Written by Doctor G

The Teen Defense: You Don’t Trust Me!

My 12 year old was at the drugstore with me. When I came into her aisle I saw her put an eyeliner in her pocket. I assumed it was innocent and told her to take it out before someone thought she was stealing. She did, but then she looked a little strange and I wondered if she had been shoplifting. I wanted to ask what else she had in her pocket, but didn’t want her to accuse me of not trusting her.

Torn Dad in NYC, NY

A: YOU DON’T TRUST ME! I don’t know a parent of a teen who has not heard this (usually at a very impressive volume) in a tone of genuine outrage. Don’t be held hostage by this statement, or the threat of hearing it.

Twelve year olds often consider shoplifting. They are in the same developmental “I want” phase as a toddler and have a lot more autonomy and grander ideas. This does not mean that all twelve year olds steal. But a lot of them have thought about it.

It is our obligation as parents to pay attention to the temptations and morals of our children. You can soften this with a “when I was your age I…” if you’d like. But don’t stop from asking the hard questions just because your child may hurl an accusation your way.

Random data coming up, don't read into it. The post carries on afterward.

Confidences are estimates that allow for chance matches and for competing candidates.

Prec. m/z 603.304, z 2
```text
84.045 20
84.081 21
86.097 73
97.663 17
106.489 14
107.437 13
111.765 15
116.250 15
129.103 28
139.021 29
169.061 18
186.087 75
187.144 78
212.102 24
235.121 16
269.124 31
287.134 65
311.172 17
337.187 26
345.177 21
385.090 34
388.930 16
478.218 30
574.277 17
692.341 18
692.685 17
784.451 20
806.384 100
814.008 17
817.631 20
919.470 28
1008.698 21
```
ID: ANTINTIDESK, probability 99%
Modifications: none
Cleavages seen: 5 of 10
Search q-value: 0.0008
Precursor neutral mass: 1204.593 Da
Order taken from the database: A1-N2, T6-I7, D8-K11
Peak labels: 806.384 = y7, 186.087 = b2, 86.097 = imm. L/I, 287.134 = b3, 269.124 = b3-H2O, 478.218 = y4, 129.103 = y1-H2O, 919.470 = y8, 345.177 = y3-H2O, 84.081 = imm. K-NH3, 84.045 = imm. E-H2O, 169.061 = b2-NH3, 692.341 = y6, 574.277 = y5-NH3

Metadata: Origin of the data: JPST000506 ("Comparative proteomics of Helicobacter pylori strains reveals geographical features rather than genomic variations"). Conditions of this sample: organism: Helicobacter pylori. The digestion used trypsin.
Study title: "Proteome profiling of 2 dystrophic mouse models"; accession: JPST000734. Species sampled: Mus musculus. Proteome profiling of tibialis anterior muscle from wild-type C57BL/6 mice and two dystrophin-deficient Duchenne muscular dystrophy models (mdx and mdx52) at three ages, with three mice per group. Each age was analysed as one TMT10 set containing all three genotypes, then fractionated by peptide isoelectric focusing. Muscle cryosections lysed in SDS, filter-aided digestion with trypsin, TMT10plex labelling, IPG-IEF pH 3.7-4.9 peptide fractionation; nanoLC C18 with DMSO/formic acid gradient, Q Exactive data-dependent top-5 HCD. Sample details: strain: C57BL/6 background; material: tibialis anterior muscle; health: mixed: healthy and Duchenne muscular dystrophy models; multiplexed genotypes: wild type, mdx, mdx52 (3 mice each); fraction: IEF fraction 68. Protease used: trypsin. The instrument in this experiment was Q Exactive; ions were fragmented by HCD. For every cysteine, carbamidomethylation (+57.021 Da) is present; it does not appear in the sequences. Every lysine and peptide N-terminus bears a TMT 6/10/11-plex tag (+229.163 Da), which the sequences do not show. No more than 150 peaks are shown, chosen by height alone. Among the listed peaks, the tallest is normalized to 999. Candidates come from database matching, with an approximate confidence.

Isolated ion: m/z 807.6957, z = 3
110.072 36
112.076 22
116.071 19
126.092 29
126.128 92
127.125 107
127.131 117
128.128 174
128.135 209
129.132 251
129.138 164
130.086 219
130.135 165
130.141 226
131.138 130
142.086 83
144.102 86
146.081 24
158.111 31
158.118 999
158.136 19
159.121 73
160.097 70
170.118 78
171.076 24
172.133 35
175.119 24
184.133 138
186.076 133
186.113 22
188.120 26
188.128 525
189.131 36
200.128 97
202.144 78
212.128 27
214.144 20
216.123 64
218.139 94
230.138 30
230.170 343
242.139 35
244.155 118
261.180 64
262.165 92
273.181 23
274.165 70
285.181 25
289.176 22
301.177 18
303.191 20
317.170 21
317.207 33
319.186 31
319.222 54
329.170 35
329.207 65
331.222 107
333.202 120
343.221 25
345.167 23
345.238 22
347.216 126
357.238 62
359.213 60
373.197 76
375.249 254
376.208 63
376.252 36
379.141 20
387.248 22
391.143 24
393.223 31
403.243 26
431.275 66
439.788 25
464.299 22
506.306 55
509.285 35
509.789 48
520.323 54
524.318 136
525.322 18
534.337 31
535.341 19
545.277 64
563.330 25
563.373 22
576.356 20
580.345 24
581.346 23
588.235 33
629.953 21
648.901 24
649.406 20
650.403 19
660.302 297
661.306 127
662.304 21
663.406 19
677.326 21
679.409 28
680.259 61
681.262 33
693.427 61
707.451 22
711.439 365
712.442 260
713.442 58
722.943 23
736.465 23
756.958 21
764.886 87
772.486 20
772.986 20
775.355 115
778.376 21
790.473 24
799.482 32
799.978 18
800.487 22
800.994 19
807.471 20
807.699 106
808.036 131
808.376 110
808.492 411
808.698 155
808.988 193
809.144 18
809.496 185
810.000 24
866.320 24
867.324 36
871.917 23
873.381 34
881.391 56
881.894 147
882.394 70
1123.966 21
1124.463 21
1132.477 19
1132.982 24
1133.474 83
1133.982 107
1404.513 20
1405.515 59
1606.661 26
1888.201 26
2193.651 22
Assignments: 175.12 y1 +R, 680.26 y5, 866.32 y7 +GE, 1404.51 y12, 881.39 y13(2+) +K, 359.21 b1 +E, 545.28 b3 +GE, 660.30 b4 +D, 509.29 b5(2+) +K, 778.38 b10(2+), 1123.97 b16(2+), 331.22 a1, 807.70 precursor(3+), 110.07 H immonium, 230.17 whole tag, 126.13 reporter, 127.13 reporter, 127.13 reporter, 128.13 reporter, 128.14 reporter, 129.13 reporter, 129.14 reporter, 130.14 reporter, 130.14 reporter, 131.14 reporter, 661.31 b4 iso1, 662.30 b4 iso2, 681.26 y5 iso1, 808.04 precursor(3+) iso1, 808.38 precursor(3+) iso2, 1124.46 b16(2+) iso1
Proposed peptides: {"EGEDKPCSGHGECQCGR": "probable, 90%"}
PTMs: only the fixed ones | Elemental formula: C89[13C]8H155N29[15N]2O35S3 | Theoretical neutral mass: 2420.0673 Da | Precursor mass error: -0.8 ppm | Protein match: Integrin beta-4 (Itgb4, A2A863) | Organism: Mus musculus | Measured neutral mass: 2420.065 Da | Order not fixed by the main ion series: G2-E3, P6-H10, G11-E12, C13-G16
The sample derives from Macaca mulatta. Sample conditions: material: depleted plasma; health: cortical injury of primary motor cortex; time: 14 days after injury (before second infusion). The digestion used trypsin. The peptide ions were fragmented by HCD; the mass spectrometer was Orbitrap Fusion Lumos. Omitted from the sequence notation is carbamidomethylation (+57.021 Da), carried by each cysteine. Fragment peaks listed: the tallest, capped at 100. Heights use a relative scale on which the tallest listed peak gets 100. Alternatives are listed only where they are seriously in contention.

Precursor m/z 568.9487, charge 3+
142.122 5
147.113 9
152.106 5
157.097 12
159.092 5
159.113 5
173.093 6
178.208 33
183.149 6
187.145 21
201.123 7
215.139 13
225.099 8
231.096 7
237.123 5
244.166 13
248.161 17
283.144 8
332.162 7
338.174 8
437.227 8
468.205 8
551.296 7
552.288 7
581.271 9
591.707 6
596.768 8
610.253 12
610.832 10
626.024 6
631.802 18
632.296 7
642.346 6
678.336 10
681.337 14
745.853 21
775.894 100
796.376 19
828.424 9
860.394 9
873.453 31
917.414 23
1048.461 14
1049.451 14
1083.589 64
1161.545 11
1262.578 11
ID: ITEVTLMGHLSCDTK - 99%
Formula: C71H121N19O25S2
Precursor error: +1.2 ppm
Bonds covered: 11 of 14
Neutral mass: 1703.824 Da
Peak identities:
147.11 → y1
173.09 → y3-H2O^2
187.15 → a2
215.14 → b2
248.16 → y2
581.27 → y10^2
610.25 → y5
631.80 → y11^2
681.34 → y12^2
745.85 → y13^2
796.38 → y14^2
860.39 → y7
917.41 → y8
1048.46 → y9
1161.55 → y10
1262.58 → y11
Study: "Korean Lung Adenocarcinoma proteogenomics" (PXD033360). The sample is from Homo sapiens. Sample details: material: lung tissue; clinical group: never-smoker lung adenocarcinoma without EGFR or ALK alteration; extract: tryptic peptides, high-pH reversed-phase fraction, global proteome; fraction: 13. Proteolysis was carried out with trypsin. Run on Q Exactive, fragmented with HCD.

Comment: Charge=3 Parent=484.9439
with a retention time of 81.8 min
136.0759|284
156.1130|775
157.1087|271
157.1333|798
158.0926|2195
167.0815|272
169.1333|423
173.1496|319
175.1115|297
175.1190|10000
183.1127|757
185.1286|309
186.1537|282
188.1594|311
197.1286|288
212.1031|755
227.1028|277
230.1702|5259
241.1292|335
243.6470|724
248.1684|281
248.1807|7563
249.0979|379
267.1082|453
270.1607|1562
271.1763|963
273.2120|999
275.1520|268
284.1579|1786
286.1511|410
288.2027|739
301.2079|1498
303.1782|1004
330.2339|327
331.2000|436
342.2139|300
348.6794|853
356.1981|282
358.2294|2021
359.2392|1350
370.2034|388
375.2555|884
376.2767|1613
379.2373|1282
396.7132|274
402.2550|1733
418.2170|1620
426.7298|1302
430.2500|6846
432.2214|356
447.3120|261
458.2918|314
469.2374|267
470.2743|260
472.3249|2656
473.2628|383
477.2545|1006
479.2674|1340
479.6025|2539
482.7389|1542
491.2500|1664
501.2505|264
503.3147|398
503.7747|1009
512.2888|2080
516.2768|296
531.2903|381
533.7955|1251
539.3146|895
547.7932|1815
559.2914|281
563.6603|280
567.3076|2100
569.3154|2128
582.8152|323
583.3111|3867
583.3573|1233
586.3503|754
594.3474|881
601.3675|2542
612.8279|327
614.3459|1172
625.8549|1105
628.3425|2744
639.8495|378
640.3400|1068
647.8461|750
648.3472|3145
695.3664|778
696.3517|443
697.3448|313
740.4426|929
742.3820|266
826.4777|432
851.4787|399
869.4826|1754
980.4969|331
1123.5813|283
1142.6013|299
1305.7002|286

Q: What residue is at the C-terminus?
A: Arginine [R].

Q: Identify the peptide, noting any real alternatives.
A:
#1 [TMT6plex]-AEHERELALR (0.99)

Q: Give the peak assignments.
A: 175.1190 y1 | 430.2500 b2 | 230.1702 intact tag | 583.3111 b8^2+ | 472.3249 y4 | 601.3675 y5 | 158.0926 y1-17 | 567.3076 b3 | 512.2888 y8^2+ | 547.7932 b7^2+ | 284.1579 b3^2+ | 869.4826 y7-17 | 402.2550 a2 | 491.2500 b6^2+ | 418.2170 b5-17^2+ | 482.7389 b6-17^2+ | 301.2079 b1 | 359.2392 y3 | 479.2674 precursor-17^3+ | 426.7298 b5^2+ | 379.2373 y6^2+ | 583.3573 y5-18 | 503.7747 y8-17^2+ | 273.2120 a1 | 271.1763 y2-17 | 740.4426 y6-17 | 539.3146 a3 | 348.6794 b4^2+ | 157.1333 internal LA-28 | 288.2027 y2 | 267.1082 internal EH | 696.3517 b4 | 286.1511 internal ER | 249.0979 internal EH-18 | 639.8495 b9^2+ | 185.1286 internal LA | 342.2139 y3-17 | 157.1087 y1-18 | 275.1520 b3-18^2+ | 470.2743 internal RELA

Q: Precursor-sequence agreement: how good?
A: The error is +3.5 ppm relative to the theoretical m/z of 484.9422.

“YOU DON’T TRUST ME!”

My suggested answer is this: “I do trust you. I trust you to be twelve. And to be struggling with a lot of hard decisions, one of which is whether you should earn the money to pay for something you want or to see if you can get away with taking it.”

You trust her to be too young to consider all the consequences of her actions, both practical and ethical. Too young to know that the clerk working when she steals that may get fired. Too young to understand that the rush of getting away with it might be alluring in and of itself, and bragging about it to a friend may put her in the situation of doing it again even if she decided not to.

Trust your children to be the age they are. When you ask your preschooler as he leaves the bathroom, “Did you wash your hands?” you are not undermining your relationship. When you ask your twelve year old who slipped something in her pocket at the store, “Can I see what else is in your pockets, please?” you are being a strong parent.

You can trust her to be twelve, and she can trust you to be the Dad.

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